Valentine's Day and the Super Bowl seemed like yesterday, but in reality, St. Patrick's Day and March Madness are just around the corner. With the third month of the year, we're officially kicking off our Spring coverage. To ring it in, I've compiled 10 dishes that are getting us pumped for the new season.
Searching for an interesting and unexpected meal to feed your family? Look no further than this shrimp and noodle stir-fry. It comes together in less time than it takes to order out and is full of flavor and textures. The shrimp is tossed with bell peppers, pea pods, bok choy, and green onions before being coated in a simple sauce made from hoisin and orange juice. Use the recipe as a guide and substitute in tofu, mushrooms, broccoli, or whatever veggies you have on hand. To get the details, keep reading.
With the poison potential packed into some veggies, it's good to keep up on the safe list of human food OKed for pets. Now, I've raved about frozen carrot bits in the past, but equally good are lil frozen peas.
The green circles work well as tiny training treats — they're small and easy to digest, but still better (calorie-wise) than using the same number of most doggie yums. Next time you're getting your dog to sit, lie down, or shake, trying asking with some pretty peas, please.
Brighten up the middle of your week with an exotic meal inspired by the cuisine of Singapore. This recipe combines everyday ingredients — shrimp, onions, peas, and ham — with Asian elements like rice noodles, fish sauce, and curry powder.
The resulting dish is complex, delicious, and wildly flavorful. Trust me, your family will be fully content while slurping on these noodles, so learn the method and read more
It's almost July, and the palatable parties just keep coming. If you're a wine enthusiast, head over to Pinot Days or the Telluride Wine Festival. Beer more your thing? Throw back some sake bombs at the Beer & Sake Festival, or hit up the Colorado Brewfest. Here in Fog City, the Best of the Bay looks to be one heck of a soirée. What happenings are you hitting up?
If you know of anything that's been left off the list, please go ahead and chime in below!
- Sedona, AZ: Dine in Sedona Restaurant Fest — June 23-30
- Hampton, SC: Hampton County Watermelon Festival — June 23-28
- Gettysburg, PA: Gettysburg Festival — June 23-28
- Portsmouth, NH: Taste of the Nation Portsmouth — June 24
- London, OH: London Strawberry Festival — June 24-27
- San Francisco, CA: Pinot Days — June 24-28
- Wisconsin Rapids, WI: Cranberry Blossom Festival — June 24-28
- San Diego, CA: Beer & Sake Festival — June 25
- Milwaukee, WI: The 2009 Big Taste — June 25
- San Francisco, CA: Best of the Bay — June 25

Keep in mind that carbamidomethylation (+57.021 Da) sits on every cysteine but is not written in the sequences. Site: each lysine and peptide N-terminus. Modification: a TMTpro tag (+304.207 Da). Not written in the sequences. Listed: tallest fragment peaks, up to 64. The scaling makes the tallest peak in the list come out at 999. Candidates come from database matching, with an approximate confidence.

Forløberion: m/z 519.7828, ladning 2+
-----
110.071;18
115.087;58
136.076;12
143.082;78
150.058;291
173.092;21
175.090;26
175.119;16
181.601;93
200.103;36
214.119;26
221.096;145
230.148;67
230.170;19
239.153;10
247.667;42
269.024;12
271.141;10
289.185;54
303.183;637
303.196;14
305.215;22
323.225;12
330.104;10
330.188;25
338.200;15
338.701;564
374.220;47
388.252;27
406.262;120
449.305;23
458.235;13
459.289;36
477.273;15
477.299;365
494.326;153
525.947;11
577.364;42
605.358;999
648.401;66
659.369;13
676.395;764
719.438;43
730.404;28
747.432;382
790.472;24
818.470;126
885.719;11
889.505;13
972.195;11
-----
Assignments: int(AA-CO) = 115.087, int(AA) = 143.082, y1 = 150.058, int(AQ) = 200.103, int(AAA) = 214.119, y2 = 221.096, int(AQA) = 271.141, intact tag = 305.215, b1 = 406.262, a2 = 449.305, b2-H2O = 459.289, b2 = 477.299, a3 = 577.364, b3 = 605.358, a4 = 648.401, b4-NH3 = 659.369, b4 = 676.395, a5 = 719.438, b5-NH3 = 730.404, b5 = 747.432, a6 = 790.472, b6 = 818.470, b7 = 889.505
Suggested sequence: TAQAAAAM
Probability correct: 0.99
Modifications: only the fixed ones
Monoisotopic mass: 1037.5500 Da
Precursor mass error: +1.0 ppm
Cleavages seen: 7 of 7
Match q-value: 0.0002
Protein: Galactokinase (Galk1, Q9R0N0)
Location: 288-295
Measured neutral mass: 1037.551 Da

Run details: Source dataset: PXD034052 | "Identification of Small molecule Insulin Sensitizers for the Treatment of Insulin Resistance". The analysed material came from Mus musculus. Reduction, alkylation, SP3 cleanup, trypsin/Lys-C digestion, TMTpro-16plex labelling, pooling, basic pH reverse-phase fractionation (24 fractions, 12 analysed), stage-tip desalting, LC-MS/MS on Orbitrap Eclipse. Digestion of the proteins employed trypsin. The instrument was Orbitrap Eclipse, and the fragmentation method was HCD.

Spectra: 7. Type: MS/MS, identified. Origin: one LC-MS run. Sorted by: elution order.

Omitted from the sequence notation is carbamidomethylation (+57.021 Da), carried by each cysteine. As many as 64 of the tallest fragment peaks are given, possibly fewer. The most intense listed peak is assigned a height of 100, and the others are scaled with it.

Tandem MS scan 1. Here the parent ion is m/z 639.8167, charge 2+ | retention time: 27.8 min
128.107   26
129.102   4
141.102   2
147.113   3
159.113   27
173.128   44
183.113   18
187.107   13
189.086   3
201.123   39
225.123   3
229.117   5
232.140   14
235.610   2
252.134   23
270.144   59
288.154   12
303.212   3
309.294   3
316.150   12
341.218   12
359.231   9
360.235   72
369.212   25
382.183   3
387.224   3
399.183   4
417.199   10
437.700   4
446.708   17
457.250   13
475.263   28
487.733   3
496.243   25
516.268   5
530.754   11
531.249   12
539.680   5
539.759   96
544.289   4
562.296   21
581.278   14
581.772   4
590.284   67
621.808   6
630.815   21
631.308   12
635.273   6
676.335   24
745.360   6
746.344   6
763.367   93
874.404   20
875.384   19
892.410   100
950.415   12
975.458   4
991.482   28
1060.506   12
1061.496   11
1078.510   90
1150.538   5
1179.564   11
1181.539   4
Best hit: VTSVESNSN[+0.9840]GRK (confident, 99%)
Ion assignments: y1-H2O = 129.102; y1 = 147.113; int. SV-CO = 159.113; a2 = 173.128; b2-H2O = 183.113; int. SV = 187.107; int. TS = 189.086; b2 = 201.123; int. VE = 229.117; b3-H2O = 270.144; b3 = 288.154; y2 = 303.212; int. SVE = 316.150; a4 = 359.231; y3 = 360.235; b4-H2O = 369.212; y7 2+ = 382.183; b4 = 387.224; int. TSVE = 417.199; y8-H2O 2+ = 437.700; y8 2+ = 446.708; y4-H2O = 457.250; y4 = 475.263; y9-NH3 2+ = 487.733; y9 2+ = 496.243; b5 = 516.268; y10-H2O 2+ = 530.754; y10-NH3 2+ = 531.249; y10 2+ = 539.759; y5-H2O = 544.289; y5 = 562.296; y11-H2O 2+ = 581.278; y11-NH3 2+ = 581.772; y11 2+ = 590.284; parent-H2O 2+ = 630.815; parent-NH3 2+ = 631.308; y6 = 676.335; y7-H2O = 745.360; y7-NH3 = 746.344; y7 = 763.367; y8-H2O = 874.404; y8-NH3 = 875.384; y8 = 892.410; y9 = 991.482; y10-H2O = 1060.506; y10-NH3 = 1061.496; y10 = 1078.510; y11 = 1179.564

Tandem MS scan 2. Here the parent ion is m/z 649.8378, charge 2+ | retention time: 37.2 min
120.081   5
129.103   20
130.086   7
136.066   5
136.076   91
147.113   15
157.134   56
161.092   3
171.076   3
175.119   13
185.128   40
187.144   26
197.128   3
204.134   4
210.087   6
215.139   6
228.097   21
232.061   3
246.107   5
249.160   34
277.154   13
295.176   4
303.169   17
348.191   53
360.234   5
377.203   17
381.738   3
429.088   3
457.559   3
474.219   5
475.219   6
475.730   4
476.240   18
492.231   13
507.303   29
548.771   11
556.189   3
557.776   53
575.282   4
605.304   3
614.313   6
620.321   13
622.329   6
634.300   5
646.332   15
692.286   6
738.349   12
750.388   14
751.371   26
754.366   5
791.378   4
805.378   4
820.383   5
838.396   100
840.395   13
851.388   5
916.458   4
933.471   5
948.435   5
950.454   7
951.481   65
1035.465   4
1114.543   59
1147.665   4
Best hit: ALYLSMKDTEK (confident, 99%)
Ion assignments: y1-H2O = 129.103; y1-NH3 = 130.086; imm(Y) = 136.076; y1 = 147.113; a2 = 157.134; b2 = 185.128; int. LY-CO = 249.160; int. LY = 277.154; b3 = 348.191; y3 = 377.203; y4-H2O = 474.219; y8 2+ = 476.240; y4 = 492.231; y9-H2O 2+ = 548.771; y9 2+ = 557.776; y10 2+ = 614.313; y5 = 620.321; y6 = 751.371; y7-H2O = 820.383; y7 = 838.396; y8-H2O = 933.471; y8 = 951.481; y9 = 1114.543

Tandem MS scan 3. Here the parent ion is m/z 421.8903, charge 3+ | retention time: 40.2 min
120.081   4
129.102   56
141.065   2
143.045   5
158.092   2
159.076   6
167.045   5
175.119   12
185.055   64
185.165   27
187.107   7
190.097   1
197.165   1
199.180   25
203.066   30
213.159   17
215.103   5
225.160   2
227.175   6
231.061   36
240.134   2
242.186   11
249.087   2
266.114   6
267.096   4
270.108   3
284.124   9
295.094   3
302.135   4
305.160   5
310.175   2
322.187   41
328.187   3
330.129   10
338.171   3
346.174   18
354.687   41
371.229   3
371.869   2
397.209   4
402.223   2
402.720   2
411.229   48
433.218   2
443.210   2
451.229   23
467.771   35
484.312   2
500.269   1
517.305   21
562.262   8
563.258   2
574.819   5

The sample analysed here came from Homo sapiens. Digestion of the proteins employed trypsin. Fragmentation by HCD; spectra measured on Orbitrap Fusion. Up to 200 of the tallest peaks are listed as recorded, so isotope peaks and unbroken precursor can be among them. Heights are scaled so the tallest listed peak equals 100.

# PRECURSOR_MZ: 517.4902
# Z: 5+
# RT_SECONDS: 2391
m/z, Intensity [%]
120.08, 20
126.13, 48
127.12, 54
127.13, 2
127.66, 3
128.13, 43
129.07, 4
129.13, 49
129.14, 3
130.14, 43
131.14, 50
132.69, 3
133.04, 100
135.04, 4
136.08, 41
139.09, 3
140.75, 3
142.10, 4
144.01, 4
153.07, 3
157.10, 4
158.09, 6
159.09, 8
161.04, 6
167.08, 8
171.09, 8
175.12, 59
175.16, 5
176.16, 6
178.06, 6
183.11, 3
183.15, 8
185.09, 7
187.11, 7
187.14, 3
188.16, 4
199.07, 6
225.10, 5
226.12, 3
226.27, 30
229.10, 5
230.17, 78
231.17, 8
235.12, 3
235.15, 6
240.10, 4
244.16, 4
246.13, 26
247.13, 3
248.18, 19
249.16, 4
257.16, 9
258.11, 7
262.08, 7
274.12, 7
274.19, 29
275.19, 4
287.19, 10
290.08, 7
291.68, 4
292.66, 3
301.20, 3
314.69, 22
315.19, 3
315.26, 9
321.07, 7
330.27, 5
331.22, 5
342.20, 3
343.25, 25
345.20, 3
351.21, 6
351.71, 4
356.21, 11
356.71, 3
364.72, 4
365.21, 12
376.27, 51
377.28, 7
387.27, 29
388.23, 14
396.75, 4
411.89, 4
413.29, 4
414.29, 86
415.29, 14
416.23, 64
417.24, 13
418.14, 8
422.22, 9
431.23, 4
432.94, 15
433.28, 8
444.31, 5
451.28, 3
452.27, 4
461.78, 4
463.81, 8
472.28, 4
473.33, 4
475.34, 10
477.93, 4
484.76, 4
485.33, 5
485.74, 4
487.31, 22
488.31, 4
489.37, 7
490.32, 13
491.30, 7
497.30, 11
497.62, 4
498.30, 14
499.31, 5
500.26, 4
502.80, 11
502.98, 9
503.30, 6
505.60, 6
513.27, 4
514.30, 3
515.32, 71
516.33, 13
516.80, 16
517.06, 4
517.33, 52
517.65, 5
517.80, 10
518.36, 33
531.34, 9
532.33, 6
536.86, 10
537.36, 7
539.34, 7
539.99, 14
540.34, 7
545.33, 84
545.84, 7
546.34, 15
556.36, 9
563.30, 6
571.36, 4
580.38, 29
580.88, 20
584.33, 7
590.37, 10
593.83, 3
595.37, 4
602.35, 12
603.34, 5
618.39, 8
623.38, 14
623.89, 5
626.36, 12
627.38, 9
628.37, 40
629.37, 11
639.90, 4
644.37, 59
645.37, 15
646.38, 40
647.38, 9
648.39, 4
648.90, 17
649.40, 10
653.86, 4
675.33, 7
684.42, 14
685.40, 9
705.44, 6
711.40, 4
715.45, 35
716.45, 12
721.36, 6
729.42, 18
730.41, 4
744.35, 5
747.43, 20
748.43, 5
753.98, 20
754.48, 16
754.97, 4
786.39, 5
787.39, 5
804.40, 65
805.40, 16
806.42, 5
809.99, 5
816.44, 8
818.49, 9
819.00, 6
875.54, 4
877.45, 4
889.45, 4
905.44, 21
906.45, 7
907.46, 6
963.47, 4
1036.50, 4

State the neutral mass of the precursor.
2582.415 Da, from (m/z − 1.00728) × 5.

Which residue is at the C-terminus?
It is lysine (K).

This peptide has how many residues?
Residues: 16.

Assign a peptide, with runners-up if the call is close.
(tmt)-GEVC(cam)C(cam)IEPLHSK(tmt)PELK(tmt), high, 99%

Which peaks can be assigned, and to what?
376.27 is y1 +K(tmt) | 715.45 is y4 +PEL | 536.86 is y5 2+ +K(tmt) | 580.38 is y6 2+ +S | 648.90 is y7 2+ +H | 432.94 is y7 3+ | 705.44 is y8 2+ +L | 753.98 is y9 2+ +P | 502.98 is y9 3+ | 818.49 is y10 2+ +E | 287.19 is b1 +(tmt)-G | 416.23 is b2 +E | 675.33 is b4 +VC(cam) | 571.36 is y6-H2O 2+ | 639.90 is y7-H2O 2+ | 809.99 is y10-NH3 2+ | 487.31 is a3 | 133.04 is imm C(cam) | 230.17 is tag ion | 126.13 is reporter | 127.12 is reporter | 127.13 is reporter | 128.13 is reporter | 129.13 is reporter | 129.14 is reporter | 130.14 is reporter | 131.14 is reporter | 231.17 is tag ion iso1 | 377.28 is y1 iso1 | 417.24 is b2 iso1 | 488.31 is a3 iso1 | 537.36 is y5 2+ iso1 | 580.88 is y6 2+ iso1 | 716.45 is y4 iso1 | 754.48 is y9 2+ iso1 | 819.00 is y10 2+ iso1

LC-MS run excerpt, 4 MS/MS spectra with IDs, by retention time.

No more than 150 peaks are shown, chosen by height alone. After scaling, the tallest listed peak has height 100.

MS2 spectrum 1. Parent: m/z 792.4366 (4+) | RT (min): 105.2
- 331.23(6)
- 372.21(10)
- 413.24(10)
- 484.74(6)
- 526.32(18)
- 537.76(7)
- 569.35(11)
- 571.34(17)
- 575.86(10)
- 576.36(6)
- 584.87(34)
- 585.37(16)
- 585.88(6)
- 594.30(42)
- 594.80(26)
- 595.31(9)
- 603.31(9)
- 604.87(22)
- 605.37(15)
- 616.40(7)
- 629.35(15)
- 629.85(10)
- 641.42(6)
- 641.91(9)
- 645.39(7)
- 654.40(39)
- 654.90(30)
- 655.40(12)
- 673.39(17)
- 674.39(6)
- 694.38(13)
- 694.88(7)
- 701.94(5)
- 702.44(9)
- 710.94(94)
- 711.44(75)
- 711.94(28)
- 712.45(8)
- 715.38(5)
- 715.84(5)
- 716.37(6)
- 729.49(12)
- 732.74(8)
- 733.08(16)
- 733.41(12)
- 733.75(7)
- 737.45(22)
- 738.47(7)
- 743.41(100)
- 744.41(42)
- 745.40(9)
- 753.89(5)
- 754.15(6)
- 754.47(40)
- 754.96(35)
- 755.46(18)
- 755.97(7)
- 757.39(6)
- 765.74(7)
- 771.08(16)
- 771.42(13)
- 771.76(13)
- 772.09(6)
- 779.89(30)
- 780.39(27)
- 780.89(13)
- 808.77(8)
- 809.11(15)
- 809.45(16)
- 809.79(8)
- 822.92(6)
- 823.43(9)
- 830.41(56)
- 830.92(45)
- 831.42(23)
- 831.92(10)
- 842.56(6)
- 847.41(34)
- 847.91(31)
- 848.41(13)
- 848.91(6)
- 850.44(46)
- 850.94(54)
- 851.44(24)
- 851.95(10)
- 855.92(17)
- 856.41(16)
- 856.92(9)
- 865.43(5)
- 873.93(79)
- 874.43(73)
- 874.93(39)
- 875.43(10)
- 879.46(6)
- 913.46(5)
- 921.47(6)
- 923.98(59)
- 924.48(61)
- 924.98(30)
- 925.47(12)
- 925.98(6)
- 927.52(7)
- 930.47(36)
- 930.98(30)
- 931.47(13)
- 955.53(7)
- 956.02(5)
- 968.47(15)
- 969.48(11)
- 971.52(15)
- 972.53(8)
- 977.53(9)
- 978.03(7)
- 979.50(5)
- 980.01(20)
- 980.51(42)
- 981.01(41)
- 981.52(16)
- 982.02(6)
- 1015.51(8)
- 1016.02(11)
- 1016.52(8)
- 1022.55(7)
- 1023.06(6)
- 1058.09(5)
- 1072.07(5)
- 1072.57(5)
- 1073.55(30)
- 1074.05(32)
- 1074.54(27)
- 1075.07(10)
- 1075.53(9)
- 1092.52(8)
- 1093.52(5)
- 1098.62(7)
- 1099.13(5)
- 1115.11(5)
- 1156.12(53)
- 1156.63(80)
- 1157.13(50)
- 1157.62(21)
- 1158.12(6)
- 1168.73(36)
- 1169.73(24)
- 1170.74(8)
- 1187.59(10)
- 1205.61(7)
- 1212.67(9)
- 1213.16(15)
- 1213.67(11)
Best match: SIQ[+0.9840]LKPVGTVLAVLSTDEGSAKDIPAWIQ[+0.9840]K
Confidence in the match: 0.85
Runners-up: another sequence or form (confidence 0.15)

- Ft. Lauderdale, FL: Taste of the Nation South Florida — June 25
To see the rest, read more
Salmon is remarkably versatile and can be cooked to perfection in a multitude of different ways, from roasting to searing to grilling. One of my favorite ways to prepare this pink-fleshed fish is by poaching it in water until it's just barely cooked through, which results in an ultra-moist piece of seafood.
Work a savory salmon dinner into your hectic schedule tonight by adding leftover fillets to an already-simmering pot of rice. Cooking multiple elements of a dish together simultaneously not only saves time, but it also saves resources like water and energy. Bring together this one-pot dinner in under 30 minutes when you read more
Livening up your Monday night meals doesn't have to mean dedicating more time to dinner. Case in point: A Spring salad that tosses leftover asparagus and sugar snap peas with farro.
A nutrient-rich Italian grain with a nutty flavor and a satisfyingly chewy texture, farro can be found in most specialty stores and takes as much time to cook as pasta. Broaden your culinary repertoire when you read more
For dinner tonight, opt for a straightforward meal that won't have you spinning wheels. Take advantage of market-fresh items like asparagus and sugar snap peas to make a healthy yet hearty vegetarian noodle stir-fry.
Apple cider vinegar and fresh ginger add zing, while a handful of walnuts add meatiness and crunch. To put this on the table in under half an hour, read more
Although balmier weather and longer days clue me in to Spring, the season doesn't officially begun until the day I spot fresh garden peas at the farmers market. Although I take advantage of frozen peas to enjoy the legumes year-round, there's simply nothing that can replace the toothsome snap of a freshly-shelled English pea.
English peas — also known as shell peas and garden peas — enjoy a short-lived season during late Spring and early Summer, and are at their best in May. For peas that are sweet and crisp, start by looking for shiny, firm, brightly-colored pods that feel swollen and heavy. When cooking with English peas, buy much more than you think you will need, as one pound of peas will only equate to roughly one cup of shelled peas. While it's ideal to eat garden peas as soon as they're picked, they can keep for up to three days when wrapped tightly and placedin the coolest part of the refrigerator. For more pointers on preparing them, read more
While many people celebrate Easter over brunch, my family gathers together for a late lunch/early dinner. Since both Spring and Easter are about rebirth, serve a menu that highlights seasonal ingredients. Start with smashed peas and mint on crisp bruschetta. For the entree, offer guests a juicy leg of lamb roasted with garlic and rosemary and topped with a red wine reduction.
Traditional steamed artichokes get a modern makeover when paired with a quick tarragon mayonnaise. Luxuriously creamy scalloped potatoes with Parmesan cheese and thyme round out the rich holiday menu. To savor these dishes, get the recipes when you read more